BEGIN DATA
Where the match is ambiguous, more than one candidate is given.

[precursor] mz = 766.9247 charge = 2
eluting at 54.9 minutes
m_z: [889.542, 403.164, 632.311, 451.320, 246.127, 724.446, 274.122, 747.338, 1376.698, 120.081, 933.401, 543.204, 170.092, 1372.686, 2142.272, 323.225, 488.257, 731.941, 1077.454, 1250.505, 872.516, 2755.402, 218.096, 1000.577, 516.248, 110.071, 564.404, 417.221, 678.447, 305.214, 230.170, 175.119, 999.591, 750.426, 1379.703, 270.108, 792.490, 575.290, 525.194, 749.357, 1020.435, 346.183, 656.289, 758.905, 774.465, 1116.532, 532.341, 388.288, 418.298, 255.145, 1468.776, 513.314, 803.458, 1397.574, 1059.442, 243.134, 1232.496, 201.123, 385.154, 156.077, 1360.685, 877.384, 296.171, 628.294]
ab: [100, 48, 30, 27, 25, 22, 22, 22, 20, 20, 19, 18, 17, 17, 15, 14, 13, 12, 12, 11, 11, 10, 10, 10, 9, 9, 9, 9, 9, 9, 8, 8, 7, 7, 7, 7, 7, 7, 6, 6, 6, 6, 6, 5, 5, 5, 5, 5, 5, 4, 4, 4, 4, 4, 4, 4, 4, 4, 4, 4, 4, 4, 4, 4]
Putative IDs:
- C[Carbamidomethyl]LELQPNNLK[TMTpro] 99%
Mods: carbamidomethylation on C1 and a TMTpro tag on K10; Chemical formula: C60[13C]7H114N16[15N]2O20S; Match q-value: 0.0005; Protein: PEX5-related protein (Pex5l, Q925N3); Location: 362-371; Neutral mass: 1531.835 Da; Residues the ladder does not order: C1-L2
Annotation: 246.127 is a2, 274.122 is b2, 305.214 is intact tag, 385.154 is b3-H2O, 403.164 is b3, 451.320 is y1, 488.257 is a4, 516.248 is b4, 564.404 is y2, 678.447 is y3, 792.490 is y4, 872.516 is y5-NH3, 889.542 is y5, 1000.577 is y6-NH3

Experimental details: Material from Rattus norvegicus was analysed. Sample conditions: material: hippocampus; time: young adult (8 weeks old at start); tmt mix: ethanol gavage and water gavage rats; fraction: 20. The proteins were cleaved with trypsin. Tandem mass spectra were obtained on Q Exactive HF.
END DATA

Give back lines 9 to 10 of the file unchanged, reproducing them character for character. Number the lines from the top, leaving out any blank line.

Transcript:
Annotation: 246.127 is a2, 274.122 is b2, 305.214 is intact tag, 385.154 is b3-H2O, 403.164 is b3, 451.320 is y1, 488.257 is a4, 516.248 is b4, 564.404 is y2, 678.447 is y3, 792.490 is y4, 872.516 is y5-NH3, 889.542 is y5, 1000.577 is y6-NH3

Experimental details: Material from Rattus norvegicus was analysed. Sample conditions: material: hippocampus; time: young adult (8 weeks old at start); tmt mix: ethanol gavage and water gavage rats; fraction: 20. The proteins were cleaved with trypsin. Tandem mass spectra were obtained on Q Exactive HF.